3D model (JSmol)
CompTox Dashboard (EPA)
|Molar mass||234.205 g/mol|
|Appearance||Deep red crystals|
|Melting point||400 °C (752 °F; 673 K) (decomposes)|
Refractive index (nD)
|Pm3m, No. 221|
a = 374.8 pm
Except where otherwise noted, data are given for materials in their standard state (at 25 °C [77 °F], 100 kPa).
|what is ?)(|
Rhenium trioxide or rhenium(VI) oxide is an inorganic compound with the formula ReO3. It is a red solid with a metallic lustre, which resembles copper in appearance. It is the only stable trioxide of the Group 7 elements (Mn, Tc, Re).
Preparation and structure
- Re2O7 + CO → 2 ReO3 + CO2
- 3 Re2O7 + Re → 7 ReO3
Rhenium trioxide crystallizes with a primitive cubic unit cell, with a lattice parameter of 3.742 Å (374.2 pm). The structure of ReO3 is similar to that of perovskite (ABO3), without the large A cation at the centre of the unit cell. Each rhenium center is surrounded by an octahedron defined by six oxygen centers. These octahedra share corners to form the 3-dimensional structure. The coordination number of O is 2, because each oxygen atom has 2 neighbouring Re atoms.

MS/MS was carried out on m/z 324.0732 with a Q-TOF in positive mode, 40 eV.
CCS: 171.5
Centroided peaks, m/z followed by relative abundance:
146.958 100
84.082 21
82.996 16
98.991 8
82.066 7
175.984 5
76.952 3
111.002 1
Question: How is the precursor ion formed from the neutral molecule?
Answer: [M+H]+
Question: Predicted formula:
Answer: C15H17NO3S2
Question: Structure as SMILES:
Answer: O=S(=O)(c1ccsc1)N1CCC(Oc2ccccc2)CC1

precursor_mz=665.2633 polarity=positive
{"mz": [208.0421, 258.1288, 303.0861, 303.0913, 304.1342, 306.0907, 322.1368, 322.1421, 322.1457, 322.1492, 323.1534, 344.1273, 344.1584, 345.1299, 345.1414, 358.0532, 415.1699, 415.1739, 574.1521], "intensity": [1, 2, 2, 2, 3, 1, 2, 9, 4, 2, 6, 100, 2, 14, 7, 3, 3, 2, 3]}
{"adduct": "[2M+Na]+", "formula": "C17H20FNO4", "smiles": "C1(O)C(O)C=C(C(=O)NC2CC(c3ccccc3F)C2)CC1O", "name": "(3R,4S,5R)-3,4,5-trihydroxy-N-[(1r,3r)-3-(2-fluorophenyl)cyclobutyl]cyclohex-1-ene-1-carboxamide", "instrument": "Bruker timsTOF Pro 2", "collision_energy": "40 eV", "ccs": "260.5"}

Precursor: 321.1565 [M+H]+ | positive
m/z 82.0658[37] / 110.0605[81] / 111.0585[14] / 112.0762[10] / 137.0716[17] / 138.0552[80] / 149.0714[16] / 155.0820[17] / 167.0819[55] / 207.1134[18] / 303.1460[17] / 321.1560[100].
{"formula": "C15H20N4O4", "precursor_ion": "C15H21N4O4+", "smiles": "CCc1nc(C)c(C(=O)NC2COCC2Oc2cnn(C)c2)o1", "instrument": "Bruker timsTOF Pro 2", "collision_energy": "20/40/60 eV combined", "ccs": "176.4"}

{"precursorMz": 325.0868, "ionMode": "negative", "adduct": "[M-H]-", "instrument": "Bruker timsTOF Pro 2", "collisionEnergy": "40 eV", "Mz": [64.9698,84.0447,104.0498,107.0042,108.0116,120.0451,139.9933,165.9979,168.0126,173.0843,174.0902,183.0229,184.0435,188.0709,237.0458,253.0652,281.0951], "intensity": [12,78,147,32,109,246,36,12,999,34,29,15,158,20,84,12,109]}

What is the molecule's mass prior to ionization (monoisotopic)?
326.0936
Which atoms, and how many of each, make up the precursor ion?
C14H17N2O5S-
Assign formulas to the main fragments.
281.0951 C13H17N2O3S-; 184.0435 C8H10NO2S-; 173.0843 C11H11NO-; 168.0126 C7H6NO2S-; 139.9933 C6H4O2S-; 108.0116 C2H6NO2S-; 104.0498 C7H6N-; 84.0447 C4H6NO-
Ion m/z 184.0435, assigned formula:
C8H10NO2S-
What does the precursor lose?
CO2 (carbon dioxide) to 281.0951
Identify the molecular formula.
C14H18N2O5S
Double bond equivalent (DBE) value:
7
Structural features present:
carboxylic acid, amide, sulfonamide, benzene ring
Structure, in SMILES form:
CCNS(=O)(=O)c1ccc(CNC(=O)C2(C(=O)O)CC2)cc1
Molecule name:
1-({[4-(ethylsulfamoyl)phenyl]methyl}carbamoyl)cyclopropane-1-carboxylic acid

ReO3 is unusual for an oxide because it exhibits very low resistivity. It behaves like a metal in that its resistivity decreases as its temperature decreases. At 300 K, its resistivity is 100.0 nΩ·m, whereas at 100 K, this decreases to 6.0 nΩ·m, 17 times less than at 300 K.
Rhenium trioxide is insoluble in water, as well as dilute acids and bases. Heating it in base results in disproportionation to give ReO
2 and ReO−
4, while reaction with acid at high temperature affords Re
7. In concentrated nitric acid, it yields perrhenic acid. Upon heating to 400 °C under vacuum, it undergoes disproportionation:
- 3 ReO3 → Re2O7 + ReO2
- H. Nechamkin, C. F. Hiskey, "Rhenium(VI): Oxide (Rhenium Trioxide)" Inorganic Syntheses, 1950 Volume 3, pp. 186-188. doi:10.1002/9780470132340.ch49
- G. Glemser "Rhenium (VI) Oxide" Handbook of Preparative Inorganic Chemistry, 2nd Ed. Edited by G. Brauer, Academic Press, 1963, NY. Vol. 2. p. 1482.
- Greenwood, Norman N.; Earnshaw, Alan (1997). Chemistry of the Elements (2nd ed.). Butterworth-Heinemann. ISBN 978-0-08-037941-8., p. 1047.
- Nishimura, Shigeo (2001). Handbook of Heterogeneous Catalytic Hydrogenation for Organic Synthesis (1st ed.). Newyork: Wiley-Interscience. p. 408. ISBN 9780471396987.